Gary, may Orcus greet you with open arms.
I'll skip most of the maudlin stuff. Gary Gygax has died, or failed his Save vs Death, as the Fark.com headline read. Somehow I don't think Gary Gygax would be too angry at that bit disrespect.
That most folks reading that headline understood what it meant says something. There was never anything called a Saving Throw prior to Dungeons & Dragons, a game dreamt up by two college students, and now it is part of the American lexicon.
The word dungeon. Prior to D&D it meant a place you strung up people who pissed off the king, not a maze of tunnels through which you explored, once again a now part of the American lexicon.
Gary Gygax did something incredible, along with Dave Arneson when they created D&D. They opened people's imaginations like few before them, mostly without the help of pharmaceuticals. They shaped the mentality of the late 70s and early 80s.
What? You don't see it? The first computer games that many of us typed in BASIC on old TRS 80 computers back in the bad old days were dungeon simulators.
Thanks to Gary Gygax and his game, Tom Hanks got his first big screen role in Mazes and Monsters, a movie that would never have come about without D&D. Tom Hanks is a geek too, but we knew that already.
Gary Gygax was the springboard for our imaginations and our intellects. He was the inspiration for me to read. Living on a small military base most of my teen years, I read every trashy sci-fi novel and fantasy novel (many of them multiple times over) that the base library had in stock, and stole more than a few of my favorites.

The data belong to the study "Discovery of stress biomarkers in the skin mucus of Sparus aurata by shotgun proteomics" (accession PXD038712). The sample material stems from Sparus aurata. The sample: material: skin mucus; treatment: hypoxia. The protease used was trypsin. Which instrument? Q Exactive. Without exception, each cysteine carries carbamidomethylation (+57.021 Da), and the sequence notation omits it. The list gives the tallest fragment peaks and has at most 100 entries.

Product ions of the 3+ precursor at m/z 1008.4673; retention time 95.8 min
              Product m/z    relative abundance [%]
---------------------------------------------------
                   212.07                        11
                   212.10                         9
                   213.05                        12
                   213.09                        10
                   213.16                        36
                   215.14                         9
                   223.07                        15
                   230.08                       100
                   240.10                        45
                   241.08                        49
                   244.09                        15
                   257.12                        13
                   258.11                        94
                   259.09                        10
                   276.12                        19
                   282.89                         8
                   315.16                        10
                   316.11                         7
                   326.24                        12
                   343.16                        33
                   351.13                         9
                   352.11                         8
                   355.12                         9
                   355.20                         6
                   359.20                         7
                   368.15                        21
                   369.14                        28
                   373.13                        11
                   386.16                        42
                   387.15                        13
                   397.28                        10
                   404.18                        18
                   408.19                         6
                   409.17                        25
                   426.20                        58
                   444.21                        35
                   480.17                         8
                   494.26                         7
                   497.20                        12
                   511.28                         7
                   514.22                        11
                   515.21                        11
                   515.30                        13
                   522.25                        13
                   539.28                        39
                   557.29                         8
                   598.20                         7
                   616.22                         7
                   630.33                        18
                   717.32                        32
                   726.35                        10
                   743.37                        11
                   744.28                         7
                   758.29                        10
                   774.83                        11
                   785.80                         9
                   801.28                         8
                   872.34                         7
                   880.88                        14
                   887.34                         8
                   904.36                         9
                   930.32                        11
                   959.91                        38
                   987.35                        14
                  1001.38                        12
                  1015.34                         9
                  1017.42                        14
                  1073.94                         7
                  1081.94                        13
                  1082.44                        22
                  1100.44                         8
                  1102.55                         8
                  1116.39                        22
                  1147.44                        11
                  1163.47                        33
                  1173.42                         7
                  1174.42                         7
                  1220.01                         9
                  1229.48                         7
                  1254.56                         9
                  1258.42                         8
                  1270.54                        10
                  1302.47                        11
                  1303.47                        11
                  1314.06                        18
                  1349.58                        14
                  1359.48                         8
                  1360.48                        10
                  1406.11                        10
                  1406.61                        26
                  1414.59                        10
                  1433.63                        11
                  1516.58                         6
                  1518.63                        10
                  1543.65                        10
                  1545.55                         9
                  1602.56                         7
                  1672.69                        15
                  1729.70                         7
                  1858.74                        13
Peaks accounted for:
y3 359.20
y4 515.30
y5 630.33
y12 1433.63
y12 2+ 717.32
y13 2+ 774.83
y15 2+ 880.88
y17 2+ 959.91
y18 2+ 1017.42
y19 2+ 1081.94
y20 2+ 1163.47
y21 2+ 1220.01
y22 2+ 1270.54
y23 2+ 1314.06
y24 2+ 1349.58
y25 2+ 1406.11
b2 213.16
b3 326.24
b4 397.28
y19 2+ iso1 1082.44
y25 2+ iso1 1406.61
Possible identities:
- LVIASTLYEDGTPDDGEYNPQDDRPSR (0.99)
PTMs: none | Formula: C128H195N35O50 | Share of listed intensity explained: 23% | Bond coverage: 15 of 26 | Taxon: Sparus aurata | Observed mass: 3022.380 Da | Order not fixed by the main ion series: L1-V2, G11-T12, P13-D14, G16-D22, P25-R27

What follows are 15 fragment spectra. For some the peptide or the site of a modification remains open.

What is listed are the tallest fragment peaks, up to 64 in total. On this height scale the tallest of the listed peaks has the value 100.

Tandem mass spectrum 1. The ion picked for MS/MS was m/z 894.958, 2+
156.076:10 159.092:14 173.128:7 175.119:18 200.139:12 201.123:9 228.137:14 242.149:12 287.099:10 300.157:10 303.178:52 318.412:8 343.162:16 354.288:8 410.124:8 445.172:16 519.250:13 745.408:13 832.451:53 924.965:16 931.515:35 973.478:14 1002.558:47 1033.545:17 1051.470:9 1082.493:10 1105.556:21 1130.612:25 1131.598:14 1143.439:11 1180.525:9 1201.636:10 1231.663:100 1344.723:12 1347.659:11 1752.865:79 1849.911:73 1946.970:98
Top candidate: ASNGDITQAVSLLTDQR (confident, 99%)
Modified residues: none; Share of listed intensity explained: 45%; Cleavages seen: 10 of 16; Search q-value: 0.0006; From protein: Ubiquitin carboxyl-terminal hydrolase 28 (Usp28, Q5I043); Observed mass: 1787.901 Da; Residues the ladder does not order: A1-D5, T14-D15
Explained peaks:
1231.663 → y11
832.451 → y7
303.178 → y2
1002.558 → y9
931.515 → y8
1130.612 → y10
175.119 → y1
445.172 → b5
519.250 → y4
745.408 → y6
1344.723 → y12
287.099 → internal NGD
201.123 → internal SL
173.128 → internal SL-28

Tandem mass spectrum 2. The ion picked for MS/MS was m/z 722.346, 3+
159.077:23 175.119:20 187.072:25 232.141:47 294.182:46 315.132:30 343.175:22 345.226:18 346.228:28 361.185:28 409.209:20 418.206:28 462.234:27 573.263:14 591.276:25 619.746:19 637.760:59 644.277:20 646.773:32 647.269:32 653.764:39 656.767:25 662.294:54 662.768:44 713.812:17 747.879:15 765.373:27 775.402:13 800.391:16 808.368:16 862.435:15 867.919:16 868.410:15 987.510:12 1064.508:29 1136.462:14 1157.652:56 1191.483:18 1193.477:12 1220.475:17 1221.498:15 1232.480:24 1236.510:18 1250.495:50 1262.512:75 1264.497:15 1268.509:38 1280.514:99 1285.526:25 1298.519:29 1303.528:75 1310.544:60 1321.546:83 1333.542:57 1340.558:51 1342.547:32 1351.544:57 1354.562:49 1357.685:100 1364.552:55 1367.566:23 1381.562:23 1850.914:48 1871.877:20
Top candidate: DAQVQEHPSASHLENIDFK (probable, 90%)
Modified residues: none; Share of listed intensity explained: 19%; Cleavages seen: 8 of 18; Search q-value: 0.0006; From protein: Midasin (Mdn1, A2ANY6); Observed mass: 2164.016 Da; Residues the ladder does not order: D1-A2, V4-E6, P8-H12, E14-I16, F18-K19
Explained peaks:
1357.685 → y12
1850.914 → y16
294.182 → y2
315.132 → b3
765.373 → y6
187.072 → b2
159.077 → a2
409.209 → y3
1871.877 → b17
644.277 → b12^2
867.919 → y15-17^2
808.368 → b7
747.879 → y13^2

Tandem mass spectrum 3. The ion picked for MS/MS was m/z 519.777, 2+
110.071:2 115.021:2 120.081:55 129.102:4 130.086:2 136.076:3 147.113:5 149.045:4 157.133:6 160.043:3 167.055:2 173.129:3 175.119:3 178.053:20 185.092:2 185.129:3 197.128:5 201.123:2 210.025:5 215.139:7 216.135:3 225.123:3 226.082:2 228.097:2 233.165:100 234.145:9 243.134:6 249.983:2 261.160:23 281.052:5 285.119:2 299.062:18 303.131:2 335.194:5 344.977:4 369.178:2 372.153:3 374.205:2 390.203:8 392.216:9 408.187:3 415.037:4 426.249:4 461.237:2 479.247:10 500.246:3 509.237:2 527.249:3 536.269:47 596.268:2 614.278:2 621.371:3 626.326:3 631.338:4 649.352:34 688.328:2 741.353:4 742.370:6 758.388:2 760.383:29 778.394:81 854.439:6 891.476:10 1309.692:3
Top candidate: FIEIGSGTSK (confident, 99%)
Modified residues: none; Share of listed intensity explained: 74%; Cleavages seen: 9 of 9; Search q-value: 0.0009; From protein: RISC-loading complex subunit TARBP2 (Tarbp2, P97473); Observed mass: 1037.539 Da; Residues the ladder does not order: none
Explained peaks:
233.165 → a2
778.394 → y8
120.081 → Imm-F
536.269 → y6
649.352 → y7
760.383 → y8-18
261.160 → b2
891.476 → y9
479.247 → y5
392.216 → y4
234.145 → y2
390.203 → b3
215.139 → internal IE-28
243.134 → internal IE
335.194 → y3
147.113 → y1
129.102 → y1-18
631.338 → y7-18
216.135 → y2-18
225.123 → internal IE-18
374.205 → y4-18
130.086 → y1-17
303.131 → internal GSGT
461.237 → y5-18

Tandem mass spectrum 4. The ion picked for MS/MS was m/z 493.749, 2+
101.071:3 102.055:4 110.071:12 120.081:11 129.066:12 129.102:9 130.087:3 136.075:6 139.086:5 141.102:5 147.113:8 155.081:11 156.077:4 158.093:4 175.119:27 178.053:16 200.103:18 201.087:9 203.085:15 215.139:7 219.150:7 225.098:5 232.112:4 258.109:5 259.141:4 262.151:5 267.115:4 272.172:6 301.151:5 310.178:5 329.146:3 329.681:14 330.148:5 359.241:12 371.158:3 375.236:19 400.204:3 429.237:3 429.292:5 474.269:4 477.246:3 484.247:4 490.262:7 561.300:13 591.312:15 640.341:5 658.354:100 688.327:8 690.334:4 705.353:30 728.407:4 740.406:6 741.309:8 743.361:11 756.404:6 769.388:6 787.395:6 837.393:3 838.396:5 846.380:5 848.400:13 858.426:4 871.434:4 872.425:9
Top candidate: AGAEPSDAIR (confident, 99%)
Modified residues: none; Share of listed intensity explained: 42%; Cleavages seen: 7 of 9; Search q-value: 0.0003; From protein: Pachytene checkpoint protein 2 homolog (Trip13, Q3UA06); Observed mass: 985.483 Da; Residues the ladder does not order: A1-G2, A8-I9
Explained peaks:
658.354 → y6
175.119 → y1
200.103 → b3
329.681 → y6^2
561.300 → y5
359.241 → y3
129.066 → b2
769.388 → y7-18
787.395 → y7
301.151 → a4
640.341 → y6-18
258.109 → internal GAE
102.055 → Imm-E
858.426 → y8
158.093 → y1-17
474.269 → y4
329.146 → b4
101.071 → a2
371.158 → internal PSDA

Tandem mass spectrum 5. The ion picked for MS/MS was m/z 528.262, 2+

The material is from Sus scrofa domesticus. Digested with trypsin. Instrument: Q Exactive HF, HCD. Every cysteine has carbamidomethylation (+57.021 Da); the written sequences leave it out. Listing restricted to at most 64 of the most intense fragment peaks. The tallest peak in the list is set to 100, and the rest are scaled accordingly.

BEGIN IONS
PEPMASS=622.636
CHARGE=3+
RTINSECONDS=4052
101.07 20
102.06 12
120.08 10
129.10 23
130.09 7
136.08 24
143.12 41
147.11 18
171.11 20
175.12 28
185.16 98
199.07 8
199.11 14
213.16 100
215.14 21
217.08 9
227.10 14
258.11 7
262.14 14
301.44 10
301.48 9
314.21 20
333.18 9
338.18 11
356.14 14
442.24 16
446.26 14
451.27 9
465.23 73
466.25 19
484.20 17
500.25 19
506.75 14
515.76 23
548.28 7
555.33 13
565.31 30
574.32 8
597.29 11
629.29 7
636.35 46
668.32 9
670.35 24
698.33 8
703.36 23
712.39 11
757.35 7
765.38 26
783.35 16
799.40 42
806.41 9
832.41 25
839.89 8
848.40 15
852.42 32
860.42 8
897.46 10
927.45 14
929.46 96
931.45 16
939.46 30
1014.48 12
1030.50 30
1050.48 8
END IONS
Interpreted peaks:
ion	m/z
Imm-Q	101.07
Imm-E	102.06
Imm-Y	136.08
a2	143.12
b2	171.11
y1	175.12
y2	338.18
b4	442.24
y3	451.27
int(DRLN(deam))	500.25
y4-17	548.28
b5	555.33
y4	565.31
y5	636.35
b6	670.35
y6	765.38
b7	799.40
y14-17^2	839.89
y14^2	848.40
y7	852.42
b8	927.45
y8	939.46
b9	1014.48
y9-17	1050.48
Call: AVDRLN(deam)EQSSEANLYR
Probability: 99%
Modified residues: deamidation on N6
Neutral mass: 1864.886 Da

Maybe my thieving skills are not such a great example of Gygax's influence on me, but that I felt so driven by the worlds D&D opened my eyes to is a great testament to the man.
And the Gods know I was not the only one. I remember my mother reading a notice that appeared in the base bulletin to me. "Library requests the return of books."
During the space of two years or so since D&D had been introduced to the base almost two thirds of the library's paperback collection of sci-fi and fantasy had been stolen.
People, mostly teens and young military bachelors stealing books? What? Books? Are you smoking dope? I sure as heck didn't take them all.
And that is the fact. We weren't smoking dope, and we weren't indulging in copious amounts of teen drinking. We weren't drawing graffiti or causing trouble or getting the teen age girls pregnant (or wearing ourselves out trying).
We were hunkered down in the library, the local fast food joint or the recreation center or the Officers Club rolling dice and consulting tables and proclaiming the "Theophus Leathertoes backstabs the evil anti-paladin!" or "Emeril the Dark casts lightning against the horde of charging orcs!"
Despite the stereotype, it was not just a bunch of dorky guys who couldn't get laid outside of the military base with a hundred dollar bill tied around their necks. The chicks played too! Ah the joy of a semi-closed enviroment like a military base.
Thanks to D&D I got a hankering for the myths and legends of the country I was in (England) and I found a direction for my art, which I still pursue to this day, some thirty years later.
Good-bye, Mr. Gygax. You'll be missed. May Orcus bash you once or twice with that skull-headed sceptre of his and welcome you to the Abyss.